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Key areas of our work
Repairing broken wells
In many parts of Africa wells have been dug, but are out of use because of lack of maintenance and spare parts.
Working with local professionals we can bring a well back to useful life for around £1,000, and secure its future by setting up a local committee who manage a savings account, setting aside small amounts of cash for well maintenance.
An average well supplies around 300 people. We can change a life for £3!
Drilling new wells
In areas where wells don’t exist, we fund the construction of new wells.
Of course costs are much higher than a simple repair job; not only the costs of drilling and well building, but also of geological survey and water quality testing. A typical cost for a new well is £5-6,000.
As with repaired wells, we ask the community to set up a locally-funded maintenance programme.
Where We Work
Ghana is one of the most densely-populated countries in West Africa. Although politically stable nowadays, the country remains poor and indebted. 80% of all disease in Ghana is caused by dirty water and poor sanitation. Over 3 million people in Ghana have no access to clean water.
Our work is in the deprived north-east district of Bongo, where grassland borders on more arid land on the border with Burkina Faso. With the help of a talented and dedicated local water engineer, we have supplied 2 new wells and repaired no less than 21 broken wells for rural communities in Bongo.
Nigeria, with 160 million people, has Africa’s highest population, and its second-largest economy. 66 million have no access to safe water, resulting in the death of nearly 100,000 children each year from diarrhoea caused by dirty water and poor sanitation.
Our first project in Nigeria was the recent funding of a hospital well in Sardauna, in a remote and poor area in northern Nigeria. Our partners are medical professionals from the south of the country who set up a new hospital in Sardauna, but previously relied on treated water from a nearby water-hole.
After the success of this project, further new wells are planned for the villagers of Sardauna.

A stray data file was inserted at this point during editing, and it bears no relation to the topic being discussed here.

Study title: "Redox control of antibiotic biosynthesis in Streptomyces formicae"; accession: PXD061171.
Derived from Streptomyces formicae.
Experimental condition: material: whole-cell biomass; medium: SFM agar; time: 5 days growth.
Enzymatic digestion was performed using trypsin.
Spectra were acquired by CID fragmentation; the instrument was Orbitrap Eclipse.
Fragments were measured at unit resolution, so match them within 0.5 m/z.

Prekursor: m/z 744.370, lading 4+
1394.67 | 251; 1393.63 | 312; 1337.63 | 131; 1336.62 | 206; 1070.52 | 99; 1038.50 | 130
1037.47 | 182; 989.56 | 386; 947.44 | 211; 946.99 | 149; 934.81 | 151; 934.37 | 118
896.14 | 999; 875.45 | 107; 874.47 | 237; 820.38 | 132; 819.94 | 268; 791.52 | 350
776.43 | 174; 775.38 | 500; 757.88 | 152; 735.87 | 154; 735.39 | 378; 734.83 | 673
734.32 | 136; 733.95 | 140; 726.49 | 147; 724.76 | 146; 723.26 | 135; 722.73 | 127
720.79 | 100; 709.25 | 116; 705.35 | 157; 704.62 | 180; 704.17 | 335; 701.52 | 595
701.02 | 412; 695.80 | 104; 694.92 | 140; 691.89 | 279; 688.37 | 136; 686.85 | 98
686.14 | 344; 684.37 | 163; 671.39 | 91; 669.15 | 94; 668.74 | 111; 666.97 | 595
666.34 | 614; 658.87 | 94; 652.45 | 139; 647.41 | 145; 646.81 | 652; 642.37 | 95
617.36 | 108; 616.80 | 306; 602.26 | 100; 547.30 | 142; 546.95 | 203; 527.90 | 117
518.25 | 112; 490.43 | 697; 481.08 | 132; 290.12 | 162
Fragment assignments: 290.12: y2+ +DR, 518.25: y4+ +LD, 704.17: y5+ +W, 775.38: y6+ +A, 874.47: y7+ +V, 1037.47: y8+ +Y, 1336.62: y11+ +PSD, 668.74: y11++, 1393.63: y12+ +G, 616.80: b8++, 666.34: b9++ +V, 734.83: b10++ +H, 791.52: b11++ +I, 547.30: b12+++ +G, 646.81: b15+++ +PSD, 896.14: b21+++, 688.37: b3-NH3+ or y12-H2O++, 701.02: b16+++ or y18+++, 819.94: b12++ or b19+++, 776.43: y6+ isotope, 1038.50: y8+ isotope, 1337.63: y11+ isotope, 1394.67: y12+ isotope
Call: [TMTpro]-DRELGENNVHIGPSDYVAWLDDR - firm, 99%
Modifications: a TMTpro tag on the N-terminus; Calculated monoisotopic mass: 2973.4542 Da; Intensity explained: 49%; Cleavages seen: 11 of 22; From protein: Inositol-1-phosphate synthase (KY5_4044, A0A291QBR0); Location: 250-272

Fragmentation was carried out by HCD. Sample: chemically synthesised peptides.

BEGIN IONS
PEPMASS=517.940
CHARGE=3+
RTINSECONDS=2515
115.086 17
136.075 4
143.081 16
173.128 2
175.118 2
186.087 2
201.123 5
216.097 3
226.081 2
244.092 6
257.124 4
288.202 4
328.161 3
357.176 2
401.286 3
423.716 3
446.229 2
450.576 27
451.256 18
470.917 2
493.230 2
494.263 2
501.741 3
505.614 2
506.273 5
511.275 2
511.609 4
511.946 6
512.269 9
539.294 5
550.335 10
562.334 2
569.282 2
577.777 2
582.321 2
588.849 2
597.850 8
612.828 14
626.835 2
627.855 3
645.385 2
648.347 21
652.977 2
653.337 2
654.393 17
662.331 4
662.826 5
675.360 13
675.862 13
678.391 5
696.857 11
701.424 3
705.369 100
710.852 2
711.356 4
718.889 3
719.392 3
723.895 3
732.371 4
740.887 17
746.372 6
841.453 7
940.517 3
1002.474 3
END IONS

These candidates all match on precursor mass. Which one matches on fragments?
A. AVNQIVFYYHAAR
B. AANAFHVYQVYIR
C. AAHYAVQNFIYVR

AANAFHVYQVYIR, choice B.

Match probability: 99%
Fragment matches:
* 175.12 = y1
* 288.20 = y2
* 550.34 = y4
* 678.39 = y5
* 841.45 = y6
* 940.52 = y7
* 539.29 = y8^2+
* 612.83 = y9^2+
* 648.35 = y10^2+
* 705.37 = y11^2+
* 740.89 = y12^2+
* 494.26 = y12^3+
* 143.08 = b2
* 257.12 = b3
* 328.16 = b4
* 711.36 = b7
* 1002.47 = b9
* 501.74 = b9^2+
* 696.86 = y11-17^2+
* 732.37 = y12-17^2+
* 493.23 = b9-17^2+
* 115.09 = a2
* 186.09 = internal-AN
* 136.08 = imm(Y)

Sierra Leone is one of the world’s poorest countries, ravaged by a ten-year civil war which finally ended in 2002. Much of the country’s infrastructure was wrecked during the war, and development was set back by many years. Many water points and toilet installations remain out of use after war damage.
Working with a dynamic church team in Hythe, Hampshire, and their dedicated partners in Sierra Leone, we have begun a project in Kamakumba, a village so remote that access by conventional well-drilling equipment is impractical. The first well has been hand-dug, and the pump is being installed.
The need for infrastructure of all kinds in Sierra Leone is very great.
Kenya, although one of Africa’s top ten economies, is still relatively poor, and has a rapidly-growing population of around 50 million. It is estimated that about 20 million lack access to clean water, and even more to sanitation.
Working with an East African church organisation and a UK ex-pat specialist engineer, we have funded a Rainwater Harvesting project at a school in a poor area of Nairobi. Access to clean drinking water means less time spent fetching water from distant wells, more time spent in lessons and better powers of concentration during the school day.
Uganda is still one of Africa’s poorest countries with a GDP/capita of only $600, in spite of steady progress since the turbulent times under Idi Amin. Rapid population growth has resulted in large-scale migration from rural villages to poor areas around the cities. About 60% of the 40 million population lack access to clean water.
In partnership with Lymington URC Church and the Busoga Trust, a charity with long experience of managing clean water projects in Uganda, we have built Rainwater Harvesting installations to provide clean water for impoverished schools in Kibaale. In addition we have worked in partnership with the Kisoboka Trust to repair a number of broken water sources for villages in the South, and to ensure these can be maintained in the future.
Beating water poverty is a team game
Our work would not be possible without reliable partners in Africa, the UK and beyond.
Bongo Development Trust
Bongo Development Trust is a small, Cambridge-based charity, whose primary goal is to provide latrines to communities in Bongo, Ghana.
Like Living Water Africa, Bongo Development Trust works in close partnership with the indigenous Ghanaian organisation BONDO. Visit website
BONDO (Bongo Development Organisation) is a Ghanaian organisation, set up by Faustina Atipoka, our water engineer partner in Bongo, Ghana, and a lady with an ambitious vision for her community, including projects in water, sanitation, hygiene, education and microfinance.
BONDO works in close cooperation with Living Water Africa on wells, Bongo Development Trust on latrines as well as with global players like UNICEF.
End Water Poverty
End Water Poverty is a global civil society coalition made up of more than 200 members in 55 countries. EWP campaigns and advocates to decision makers, the media and other development organisations to take action to end the water and sanitation crisis.
Being a member of End Water Poverty brings us lots of fresh ideas, and gives us a voice in the powerful campaign run by them.